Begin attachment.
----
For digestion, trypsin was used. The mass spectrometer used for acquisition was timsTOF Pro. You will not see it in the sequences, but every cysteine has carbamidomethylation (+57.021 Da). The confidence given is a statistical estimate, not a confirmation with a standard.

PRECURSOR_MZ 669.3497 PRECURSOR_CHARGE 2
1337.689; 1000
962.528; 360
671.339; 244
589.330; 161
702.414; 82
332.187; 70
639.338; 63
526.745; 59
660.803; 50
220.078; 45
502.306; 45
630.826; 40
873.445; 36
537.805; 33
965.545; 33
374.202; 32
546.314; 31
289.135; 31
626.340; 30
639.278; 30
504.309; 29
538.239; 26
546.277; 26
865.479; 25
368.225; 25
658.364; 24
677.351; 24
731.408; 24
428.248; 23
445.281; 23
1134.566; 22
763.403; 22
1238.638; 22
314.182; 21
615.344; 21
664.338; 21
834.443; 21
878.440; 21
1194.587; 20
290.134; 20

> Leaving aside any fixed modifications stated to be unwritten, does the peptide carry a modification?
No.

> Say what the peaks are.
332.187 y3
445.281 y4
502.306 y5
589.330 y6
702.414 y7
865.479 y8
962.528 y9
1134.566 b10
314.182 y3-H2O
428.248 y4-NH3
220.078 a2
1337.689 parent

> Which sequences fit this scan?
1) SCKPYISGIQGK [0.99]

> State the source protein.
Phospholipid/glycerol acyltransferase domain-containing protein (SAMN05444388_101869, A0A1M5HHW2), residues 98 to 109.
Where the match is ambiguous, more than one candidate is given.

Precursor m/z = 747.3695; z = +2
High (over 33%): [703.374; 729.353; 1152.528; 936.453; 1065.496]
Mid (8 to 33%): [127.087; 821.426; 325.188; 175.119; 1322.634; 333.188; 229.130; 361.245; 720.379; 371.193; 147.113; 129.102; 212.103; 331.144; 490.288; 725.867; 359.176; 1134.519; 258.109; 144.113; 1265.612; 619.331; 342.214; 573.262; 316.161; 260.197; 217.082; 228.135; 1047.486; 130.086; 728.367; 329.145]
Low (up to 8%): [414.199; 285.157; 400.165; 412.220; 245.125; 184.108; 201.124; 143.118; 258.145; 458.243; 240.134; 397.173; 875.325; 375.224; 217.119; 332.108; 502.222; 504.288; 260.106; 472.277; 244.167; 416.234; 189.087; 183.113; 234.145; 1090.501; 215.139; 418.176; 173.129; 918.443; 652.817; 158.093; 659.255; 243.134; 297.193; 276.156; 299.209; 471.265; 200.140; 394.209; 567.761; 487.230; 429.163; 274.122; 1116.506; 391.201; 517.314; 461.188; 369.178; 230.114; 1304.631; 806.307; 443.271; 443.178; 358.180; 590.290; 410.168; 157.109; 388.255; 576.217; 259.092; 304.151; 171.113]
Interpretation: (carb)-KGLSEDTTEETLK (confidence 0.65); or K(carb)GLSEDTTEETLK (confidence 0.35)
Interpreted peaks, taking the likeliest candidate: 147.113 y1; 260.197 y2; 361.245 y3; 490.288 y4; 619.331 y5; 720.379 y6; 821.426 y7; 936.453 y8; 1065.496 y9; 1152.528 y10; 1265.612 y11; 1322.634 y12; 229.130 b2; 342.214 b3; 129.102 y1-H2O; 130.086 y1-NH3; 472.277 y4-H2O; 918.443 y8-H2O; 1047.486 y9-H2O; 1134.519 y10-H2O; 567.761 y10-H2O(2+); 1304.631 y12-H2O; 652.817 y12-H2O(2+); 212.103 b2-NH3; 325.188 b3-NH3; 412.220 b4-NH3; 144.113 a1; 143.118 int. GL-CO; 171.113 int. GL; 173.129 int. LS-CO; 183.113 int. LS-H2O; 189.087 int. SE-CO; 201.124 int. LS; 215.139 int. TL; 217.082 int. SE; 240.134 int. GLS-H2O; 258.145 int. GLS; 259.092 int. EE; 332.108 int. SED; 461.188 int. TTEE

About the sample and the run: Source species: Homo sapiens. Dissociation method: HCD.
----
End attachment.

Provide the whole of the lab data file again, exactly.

For digestion, trypsin was used. The mass spectrometer used for acquisition was timsTOF Pro. You will not see it in the sequences, but every cysteine has carbamidomethylation (+57.021 Da). The confidence given is a statistical estimate, not a confirmation with a standard.

PRECURSOR_MZ 669.3497 PRECURSOR_CHARGE 2
1337.689; 1000
962.528; 360
671.339; 244
589.330; 161
702.414; 82
332.187; 70
639.338; 63
526.745; 59
660.803; 50
220.078; 45
502.306; 45
630.826; 40
873.445; 36
537.805; 33
965.545; 33
374.202; 32
546.314; 31
289.135; 31
626.340; 30
639.278; 30
504.309; 29
538.239; 26
546.277; 26
865.479; 25
368.225; 25
658.364; 24
677.351; 24
731.408; 24
428.248; 23
445.281; 23
1134.566; 22
763.403; 22
1238.638; 22
314.182; 21
615.344; 21
664.338; 21
834.443; 21
878.440; 21
1194.587; 20
290.134; 20

> Leaving aside any fixed modifications stated to be unwritten, does the peptide carry a modification?
No.

> Say what the peaks are.
332.187 y3
445.281 y4
502.306 y5
589.330 y6
702.414 y7
865.479 y8
962.528 y9
1134.566 b10
314.182 y3-H2O
428.248 y4-NH3
220.078 a2
1337.689 parent

> Which sequences fit this scan?
1) SCKPYISGIQGK [0.99]

> State the source protein.
Phospholipid/glycerol acyltransferase domain-containing protein (SAMN05444388_101869, A0A1M5HHW2), residues 98 to 109.
Where the match is ambiguous, more than one candidate is given.

Precursor m/z = 747.3695; z = +2
High (over 33%): [703.374; 729.353; 1152.528; 936.453; 1065.496]
Mid (8 to 33%): [127.087; 821.426; 325.188; 175.119; 1322.634; 333.188; 229.130; 361.245; 720.379; 371.193; 147.113; 129.102; 212.103; 331.144; 490.288; 725.867; 359.176; 1134.519; 258.109; 144.113; 1265.612; 619.331; 342.214; 573.262; 316.161; 260.197; 217.082; 228.135; 1047.486; 130.086; 728.367; 329.145]
Low (up to 8%): [414.199; 285.157; 400.165; 412.220; 245.125; 184.108; 201.124; 143.118; 258.145; 458.243; 240.134; 397.173; 875.325; 375.224; 217.119; 332.108; 502.222; 504.288; 260.106; 472.277; 244.167; 416.234; 189.087; 183.113; 234.145; 1090.501; 215.139; 418.176; 173.129; 918.443; 652.817; 158.093; 659.255; 243.134; 297.193; 276.156; 299.209; 471.265; 200.140; 394.209; 567.761; 487.230; 429.163; 274.122; 1116.506; 391.201; 517.314; 461.188; 369.178; 230.114; 1304.631; 806.307; 443.271; 443.178; 358.180; 590.290; 410.168; 157.109; 388.255; 576.217; 259.092; 304.151; 171.113]
Interpretation: (carb)-KGLSEDTTEETLK (confidence 0.65); or K(carb)GLSEDTTEETLK (confidence 0.35)
Interpreted peaks, taking the likeliest candidate: 147.113 y1; 260.197 y2; 361.245 y3; 490.288 y4; 619.331 y5; 720.379 y6; 821.426 y7; 936.453 y8; 1065.496 y9; 1152.528 y10; 1265.612 y11; 1322.634 y12; 229.130 b2; 342.214 b3; 129.102 y1-H2O; 130.086 y1-NH3; 472.277 y4-H2O; 918.443 y8-H2O; 1047.486 y9-H2O; 1134.519 y10-H2O; 567.761 y10-H2O(2+); 1304.631 y12-H2O; 652.817 y12-H2O(2+); 212.103 b2-NH3; 325.188 b3-NH3; 412.220 b4-NH3; 144.113 a1; 143.118 int. GL-CO; 171.113 int. GL; 173.129 int. LS-CO; 183.113 int. LS-H2O; 189.087 int. SE-CO; 201.124 int. LS; 215.139 int. TL; 217.082 int. SE; 240.134 int. GLS-H2O; 258.145 int. GLS; 259.092 int. EE; 332.108 int. SED; 461.188 int. TTEE

About the sample and the run: Source species: Homo sapiens. Dissociation method: HCD.